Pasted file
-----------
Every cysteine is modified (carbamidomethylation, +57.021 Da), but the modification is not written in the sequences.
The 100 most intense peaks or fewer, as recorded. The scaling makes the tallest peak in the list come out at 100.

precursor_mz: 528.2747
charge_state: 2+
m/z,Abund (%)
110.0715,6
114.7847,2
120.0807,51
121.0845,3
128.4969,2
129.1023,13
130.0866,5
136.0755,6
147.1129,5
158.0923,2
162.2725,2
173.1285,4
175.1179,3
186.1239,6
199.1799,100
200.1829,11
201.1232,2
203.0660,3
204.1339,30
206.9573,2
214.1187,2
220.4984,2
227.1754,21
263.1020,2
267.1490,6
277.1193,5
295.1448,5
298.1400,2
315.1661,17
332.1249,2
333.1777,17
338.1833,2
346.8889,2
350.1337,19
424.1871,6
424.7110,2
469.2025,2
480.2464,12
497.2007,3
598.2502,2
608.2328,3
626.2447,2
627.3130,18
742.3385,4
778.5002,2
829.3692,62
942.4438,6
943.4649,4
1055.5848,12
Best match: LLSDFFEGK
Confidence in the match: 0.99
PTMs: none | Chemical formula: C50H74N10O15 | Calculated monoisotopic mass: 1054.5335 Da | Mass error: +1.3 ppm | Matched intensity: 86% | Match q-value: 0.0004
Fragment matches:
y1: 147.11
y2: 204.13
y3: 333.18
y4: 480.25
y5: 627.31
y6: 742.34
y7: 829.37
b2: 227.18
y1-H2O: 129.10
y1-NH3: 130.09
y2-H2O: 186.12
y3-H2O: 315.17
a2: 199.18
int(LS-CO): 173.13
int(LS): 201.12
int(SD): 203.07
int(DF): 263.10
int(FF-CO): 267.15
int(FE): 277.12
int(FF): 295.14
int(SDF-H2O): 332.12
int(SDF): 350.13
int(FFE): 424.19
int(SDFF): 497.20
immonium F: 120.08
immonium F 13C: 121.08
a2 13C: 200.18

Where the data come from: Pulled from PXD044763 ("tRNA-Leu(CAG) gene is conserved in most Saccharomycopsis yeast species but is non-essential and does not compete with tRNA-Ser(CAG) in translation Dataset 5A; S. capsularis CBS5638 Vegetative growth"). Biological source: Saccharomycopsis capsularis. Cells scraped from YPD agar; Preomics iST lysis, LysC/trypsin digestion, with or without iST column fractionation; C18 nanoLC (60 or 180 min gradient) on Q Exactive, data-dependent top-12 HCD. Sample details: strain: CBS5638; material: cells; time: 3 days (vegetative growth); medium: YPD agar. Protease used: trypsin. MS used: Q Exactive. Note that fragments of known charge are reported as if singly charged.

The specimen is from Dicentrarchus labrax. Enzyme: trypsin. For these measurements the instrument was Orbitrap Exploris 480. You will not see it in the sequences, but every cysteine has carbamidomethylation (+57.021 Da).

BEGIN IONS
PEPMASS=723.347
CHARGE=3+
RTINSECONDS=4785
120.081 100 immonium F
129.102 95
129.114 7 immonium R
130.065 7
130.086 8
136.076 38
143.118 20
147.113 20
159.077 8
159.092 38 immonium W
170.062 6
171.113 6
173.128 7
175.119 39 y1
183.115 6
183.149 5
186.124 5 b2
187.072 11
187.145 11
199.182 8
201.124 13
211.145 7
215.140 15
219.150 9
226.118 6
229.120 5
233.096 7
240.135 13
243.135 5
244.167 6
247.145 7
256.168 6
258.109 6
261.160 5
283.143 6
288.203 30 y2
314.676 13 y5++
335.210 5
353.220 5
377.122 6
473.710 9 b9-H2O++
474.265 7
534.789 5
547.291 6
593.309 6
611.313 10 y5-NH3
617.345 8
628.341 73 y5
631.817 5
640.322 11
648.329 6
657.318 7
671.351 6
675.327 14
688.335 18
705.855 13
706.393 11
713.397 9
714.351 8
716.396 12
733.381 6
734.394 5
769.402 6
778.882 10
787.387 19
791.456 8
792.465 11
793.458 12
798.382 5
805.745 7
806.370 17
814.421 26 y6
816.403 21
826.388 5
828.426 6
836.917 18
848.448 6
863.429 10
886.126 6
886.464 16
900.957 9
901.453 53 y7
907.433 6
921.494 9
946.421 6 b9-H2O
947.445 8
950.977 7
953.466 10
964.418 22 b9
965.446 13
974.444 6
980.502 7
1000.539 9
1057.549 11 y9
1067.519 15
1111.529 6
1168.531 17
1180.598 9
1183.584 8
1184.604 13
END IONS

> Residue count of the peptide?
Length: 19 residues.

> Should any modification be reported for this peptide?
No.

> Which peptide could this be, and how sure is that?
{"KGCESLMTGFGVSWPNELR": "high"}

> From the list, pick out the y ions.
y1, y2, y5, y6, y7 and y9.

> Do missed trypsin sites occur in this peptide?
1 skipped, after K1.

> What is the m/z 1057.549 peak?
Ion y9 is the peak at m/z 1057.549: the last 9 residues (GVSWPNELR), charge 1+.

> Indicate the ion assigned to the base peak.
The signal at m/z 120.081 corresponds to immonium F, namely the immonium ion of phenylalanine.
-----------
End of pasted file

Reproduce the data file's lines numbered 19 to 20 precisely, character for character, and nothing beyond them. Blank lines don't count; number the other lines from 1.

186.1239,6
199.1799,100